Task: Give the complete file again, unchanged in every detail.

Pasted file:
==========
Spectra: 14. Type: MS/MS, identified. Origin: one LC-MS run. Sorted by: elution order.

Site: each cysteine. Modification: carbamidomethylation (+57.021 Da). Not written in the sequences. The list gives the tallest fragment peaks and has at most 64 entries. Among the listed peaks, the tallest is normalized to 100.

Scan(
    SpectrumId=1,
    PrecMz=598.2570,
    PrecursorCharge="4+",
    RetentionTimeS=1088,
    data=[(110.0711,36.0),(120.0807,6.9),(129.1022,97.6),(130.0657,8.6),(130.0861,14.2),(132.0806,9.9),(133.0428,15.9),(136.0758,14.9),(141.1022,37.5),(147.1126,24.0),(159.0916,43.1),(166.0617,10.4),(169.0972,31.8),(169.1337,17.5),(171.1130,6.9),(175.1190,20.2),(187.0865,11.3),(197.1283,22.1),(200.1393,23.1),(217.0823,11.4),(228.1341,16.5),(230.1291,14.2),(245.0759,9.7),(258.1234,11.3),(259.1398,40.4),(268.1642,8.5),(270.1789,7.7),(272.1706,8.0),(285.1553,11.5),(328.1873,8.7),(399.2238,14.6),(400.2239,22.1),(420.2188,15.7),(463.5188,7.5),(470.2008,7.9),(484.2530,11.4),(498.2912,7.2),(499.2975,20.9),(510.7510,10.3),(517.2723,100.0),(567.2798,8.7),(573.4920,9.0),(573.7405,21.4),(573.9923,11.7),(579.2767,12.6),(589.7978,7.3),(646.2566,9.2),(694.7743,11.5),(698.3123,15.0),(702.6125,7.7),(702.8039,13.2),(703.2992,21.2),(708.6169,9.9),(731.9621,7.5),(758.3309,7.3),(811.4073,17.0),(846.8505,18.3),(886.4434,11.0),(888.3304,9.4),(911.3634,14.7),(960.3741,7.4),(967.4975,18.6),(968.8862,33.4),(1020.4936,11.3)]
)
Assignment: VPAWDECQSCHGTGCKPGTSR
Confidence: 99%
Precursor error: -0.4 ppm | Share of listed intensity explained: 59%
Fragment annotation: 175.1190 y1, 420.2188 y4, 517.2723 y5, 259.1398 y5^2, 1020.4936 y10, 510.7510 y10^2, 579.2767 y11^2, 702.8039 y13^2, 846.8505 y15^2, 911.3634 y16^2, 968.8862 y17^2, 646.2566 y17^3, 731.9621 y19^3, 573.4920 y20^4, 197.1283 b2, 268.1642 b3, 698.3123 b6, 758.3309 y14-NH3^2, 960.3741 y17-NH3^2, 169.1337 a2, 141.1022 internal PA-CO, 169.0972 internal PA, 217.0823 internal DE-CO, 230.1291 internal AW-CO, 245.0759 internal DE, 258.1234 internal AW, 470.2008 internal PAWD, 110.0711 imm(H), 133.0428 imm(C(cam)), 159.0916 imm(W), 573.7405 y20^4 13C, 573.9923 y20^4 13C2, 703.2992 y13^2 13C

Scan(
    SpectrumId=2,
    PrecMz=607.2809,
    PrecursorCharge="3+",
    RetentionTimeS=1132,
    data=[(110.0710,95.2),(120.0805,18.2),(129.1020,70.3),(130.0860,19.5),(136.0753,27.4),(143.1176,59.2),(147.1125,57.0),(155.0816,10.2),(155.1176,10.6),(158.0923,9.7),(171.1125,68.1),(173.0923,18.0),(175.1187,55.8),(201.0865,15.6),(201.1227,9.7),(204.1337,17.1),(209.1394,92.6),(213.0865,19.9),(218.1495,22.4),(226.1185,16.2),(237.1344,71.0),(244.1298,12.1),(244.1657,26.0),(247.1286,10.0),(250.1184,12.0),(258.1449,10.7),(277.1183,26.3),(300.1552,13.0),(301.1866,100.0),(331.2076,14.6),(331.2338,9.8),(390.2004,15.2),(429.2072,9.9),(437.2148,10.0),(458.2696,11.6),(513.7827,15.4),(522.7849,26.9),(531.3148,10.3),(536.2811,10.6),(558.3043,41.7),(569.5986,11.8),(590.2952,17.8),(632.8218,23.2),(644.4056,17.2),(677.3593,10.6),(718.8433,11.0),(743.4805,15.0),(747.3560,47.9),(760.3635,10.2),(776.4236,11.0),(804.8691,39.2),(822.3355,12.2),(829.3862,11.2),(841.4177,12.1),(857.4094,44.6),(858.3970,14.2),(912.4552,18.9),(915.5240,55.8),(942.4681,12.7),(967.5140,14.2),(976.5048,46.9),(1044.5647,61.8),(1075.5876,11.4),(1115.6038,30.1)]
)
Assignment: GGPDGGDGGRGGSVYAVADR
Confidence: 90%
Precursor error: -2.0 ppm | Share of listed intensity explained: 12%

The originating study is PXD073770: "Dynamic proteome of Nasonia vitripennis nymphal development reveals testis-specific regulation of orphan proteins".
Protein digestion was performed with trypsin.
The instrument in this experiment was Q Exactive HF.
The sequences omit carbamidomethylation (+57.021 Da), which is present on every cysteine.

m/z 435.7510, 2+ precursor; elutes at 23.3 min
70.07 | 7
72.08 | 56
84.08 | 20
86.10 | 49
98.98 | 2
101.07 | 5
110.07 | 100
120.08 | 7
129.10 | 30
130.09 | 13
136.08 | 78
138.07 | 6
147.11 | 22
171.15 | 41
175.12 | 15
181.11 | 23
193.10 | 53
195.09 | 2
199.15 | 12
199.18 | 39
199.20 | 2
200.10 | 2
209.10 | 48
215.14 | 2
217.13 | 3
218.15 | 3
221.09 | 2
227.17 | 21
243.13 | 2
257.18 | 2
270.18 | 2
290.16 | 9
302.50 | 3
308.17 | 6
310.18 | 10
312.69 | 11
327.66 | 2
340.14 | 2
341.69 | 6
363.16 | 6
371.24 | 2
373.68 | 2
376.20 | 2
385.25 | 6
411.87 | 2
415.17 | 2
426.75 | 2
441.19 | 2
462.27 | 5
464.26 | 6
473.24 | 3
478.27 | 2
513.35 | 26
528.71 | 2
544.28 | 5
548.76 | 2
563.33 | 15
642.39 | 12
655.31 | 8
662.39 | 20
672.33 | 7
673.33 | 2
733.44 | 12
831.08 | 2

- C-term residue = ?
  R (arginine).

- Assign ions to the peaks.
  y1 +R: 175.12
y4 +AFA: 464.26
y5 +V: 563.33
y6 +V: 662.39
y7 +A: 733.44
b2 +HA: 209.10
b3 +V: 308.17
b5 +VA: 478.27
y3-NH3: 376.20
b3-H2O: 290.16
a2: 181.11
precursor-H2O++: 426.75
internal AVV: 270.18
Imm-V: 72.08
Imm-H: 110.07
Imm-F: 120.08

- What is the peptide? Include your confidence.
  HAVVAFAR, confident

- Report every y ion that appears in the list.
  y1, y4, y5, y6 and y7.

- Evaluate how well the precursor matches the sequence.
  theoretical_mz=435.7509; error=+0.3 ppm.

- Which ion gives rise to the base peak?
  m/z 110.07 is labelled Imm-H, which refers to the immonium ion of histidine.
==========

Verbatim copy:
Spectra: 14. Type: MS/MS, identified. Origin: one LC-MS run. Sorted by: elution order.

Site: each cysteine. Modification: carbamidomethylation (+57.021 Da). Not written in the sequences. The list gives the tallest fragment peaks and has at most 64 entries. Among the listed peaks, the tallest is normalized to 100.

Scan(
    SpectrumId=1,
    PrecMz=598.2570,
    PrecursorCharge="4+",
    RetentionTimeS=1088,
    data=[(110.0711,36.0),(120.0807,6.9),(129.1022,97.6),(130.0657,8.6),(130.0861,14.2),(132.0806,9.9),(133.0428,15.9),(136.0758,14.9),(141.1022,37.5),(147.1126,24.0),(159.0916,43.1),(166.0617,10.4),(169.0972,31.8),(169.1337,17.5),(171.1130,6.9),(175.1190,20.2),(187.0865,11.3),(197.1283,22.1),(200.1393,23.1),(217.0823,11.4),(228.1341,16.5),(230.1291,14.2),(245.0759,9.7),(258.1234,11.3),(259.1398,40.4),(268.1642,8.5),(270.1789,7.7),(272.1706,8.0),(285.1553,11.5),(328.1873,8.7),(399.2238,14.6),(400.2239,22.1),(420.2188,15.7),(463.5188,7.5),(470.2008,7.9),(484.2530,11.4),(498.2912,7.2),(499.2975,20.9),(510.7510,10.3),(517.2723,100.0),(567.2798,8.7),(573.4920,9.0),(573.7405,21.4),(573.9923,11.7),(579.2767,12.6),(589.7978,7.3),(646.2566,9.2),(694.7743,11.5),(698.3123,15.0),(702.6125,7.7),(702.8039,13.2),(703.2992,21.2),(708.6169,9.9),(731.9621,7.5),(758.3309,7.3),(811.4073,17.0),(846.8505,18.3),(886.4434,11.0),(888.3304,9.4),(911.3634,14.7),(960.3741,7.4),(967.4975,18.6),(968.8862,33.4),(1020.4936,11.3)]
)
Assignment: VPAWDECQSCHGTGCKPGTSR
Confidence: 99%
Precursor error: -0.4 ppm | Share of listed intensity explained: 59%
Fragment annotation: 175.1190 y1, 420.2188 y4, 517.2723 y5, 259.1398 y5^2, 1020.4936 y10, 510.7510 y10^2, 579.2767 y11^2, 702.8039 y13^2, 846.8505 y15^2, 911.3634 y16^2, 968.8862 y17^2, 646.2566 y17^3, 731.9621 y19^3, 573.4920 y20^4, 197.1283 b2, 268.1642 b3, 698.3123 b6, 758.3309 y14-NH3^2, 960.3741 y17-NH3^2, 169.1337 a2, 141.1022 internal PA-CO, 169.0972 internal PA, 217.0823 internal DE-CO, 230.1291 internal AW-CO, 245.0759 internal DE, 258.1234 internal AW, 470.2008 internal PAWD, 110.0711 imm(H), 133.0428 imm(C(cam)), 159.0916 imm(W), 573.7405 y20^4 13C, 573.9923 y20^4 13C2, 703.2992 y13^2 13C

Scan(
    SpectrumId=2,
    PrecMz=607.2809,
    PrecursorCharge="3+",
    RetentionTimeS=1132,
    data=[(110.0710,95.2),(120.0805,18.2),(129.1020,70.3),(130.0860,19.5),(136.0753,27.4),(143.1176,59.2),(147.1125,57.0),(155.0816,10.2),(155.1176,10.6),(158.0923,9.7),(171.1125,68.1),(173.0923,18.0),(175.1187,55.8),(201.0865,15.6),(201.1227,9.7),(204.1337,17.1),(209.1394,92.6),(213.0865,19.9),(218.1495,22.4),(226.1185,16.2),(237.1344,71.0),(244.1298,12.1),(244.1657,26.0),(247.1286,10.0),(250.1184,12.0),(258.1449,10.7),(277.1183,26.3),(300.1552,13.0),(301.1866,100.0),(331.2076,14.6),(331.2338,9.8),(390.2004,15.2),(429.2072,9.9),(437.2148,10.0),(458.2696,11.6),(513.7827,15.4),(522.7849,26.9),(531.3148,10.3),(536.2811,10.6),(558.3043,41.7),(569.5986,11.8),(590.2952,17.8),(632.8218,23.2),(644.4056,17.2),(677.3593,10.6),(718.8433,11.0),(743.4805,15.0),(747.3560,47.9),(760.3635,10.2),(776.4236,11.0),(804.8691,39.2),(822.3355,12.2),(829.3862,11.2),(841.4177,12.1),(857.4094,44.6),(858.3970,14.2),(912.4552,18.9),(915.5240,55.8),(942.4681,12.7),(967.5140,14.2),(976.5048,46.9),(1044.5647,61.8),(1075.5876,11.4),(1115.6038,30.1)]
)
Assignment: GGPDGGDGGRGGSVYAVADR
Confidence: 90%
Precursor error: -2.0 ppm | Share of listed intensity explained: 12%

The originating study is PXD073770: "Dynamic proteome of Nasonia vitripennis nymphal development reveals testis-specific regulation of orphan proteins".
Protein digestion was performed with trypsin.
The instrument in this experiment was Q Exactive HF.
The sequences omit carbamidomethylation (+57.021 Da), which is present on every cysteine.

m/z 435.7510, 2+ precursor; elutes at 23.3 min
70.07 | 7
72.08 | 56
84.08 | 20
86.10 | 49
98.98 | 2
101.07 | 5
110.07 | 100
120.08 | 7
129.10 | 30
130.09 | 13
136.08 | 78
138.07 | 6
147.11 | 22
171.15 | 41
175.12 | 15
181.11 | 23
193.10 | 53
195.09 | 2
199.15 | 12
199.18 | 39
199.20 | 2
200.10 | 2
209.10 | 48
215.14 | 2
217.13 | 3
218.15 | 3
221.09 | 2
227.17 | 21
243.13 | 2
257.18 | 2
270.18 | 2
290.16 | 9
302.50 | 3
308.17 | 6
310.18 | 10
312.69 | 11
327.66 | 2
340.14 | 2
341.69 | 6
363.16 | 6
371.24 | 2
373.68 | 2
376.20 | 2
385.25 | 6
411.87 | 2
415.17 | 2
426.75 | 2
441.19 | 2
462.27 | 5
464.26 | 6
473.24 | 3
478.27 | 2
513.35 | 26
528.71 | 2
544.28 | 5
548.76 | 2
563.33 | 15
642.39 | 12
655.31 | 8
662.39 | 20
672.33 | 7
673.33 | 2
733.44 | 12
831.08 | 2

- C-term residue = ?
  R (arginine).

- Assign ions to the peaks.
  y1 +R: 175.12
y4 +AFA: 464.26
y5 +V: 563.33
y6 +V: 662.39
y7 +A: 733.44
b2 +HA: 209.10
b3 +V: 308.17
b5 +VA: 478.27
y3-NH3: 376.20
b3-H2O: 290.16
a2: 181.11
precursor-H2O++: 426.75
internal AVV: 270.18
Imm-V: 72.08
Imm-H: 110.07
Imm-F: 120.08

- What is the peptide? Include your confidence.
  HAVVAFAR, confident

- Report every y ion that appears in the list.
  y1, y4, y5, y6 and y7.

- Evaluate how well the precursor matches the sequence.
  theoretical_mz=435.7509; error=+0.3 ppm.

- Which ion gives rise to the base peak?
  m/z 110.07 is labelled Imm-H, which refers to the immonium ion of histidine.